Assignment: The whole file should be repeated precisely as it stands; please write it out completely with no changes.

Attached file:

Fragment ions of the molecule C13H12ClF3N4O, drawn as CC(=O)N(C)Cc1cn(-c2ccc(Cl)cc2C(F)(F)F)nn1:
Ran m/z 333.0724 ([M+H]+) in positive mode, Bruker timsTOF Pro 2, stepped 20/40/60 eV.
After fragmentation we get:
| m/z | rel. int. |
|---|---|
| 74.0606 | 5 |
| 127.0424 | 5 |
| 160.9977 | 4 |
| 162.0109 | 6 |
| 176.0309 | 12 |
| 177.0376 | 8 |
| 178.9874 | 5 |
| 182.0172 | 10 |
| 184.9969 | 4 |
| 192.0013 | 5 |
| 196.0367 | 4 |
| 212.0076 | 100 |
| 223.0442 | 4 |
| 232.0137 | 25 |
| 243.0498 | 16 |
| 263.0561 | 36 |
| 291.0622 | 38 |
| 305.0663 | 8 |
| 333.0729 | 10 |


Fragment ions of the molecule C13H12ClF3N4O, drawn as CC(=O)N(C)Cc1cn(-c2ccc(Cl)cc2C(F)(F)F)nn1:
Ran m/z 333.0724 ([M+H]+) in positive mode, Bruker timsTOF Pro 2, stepped 20/40/60 eV.
After fragmentation we get:
| m/z | rel. int. |
|---|---|
| 74.0606 | 5 |
| 127.0424 | 5 |
| 160.9977 | 4 |
| 162.0109 | 6 |
| 176.0309 | 12 |
| 177.0376 | 8 |
| 178.9874 | 5 |
| 182.0172 | 10 |
| 184.9969 | 4 |
| 192.0013 | 5 |
| 196.0367 | 4 |
| 212.0076 | 100 |
| 223.0442 | 4 |
| 232.0137 | 25 |
| 243.0498 | 16 |
| 263.0561 | 36 |
| 291.0622 | 38 |
| 305.0663 | 8 |
| 333.0729 | 10 |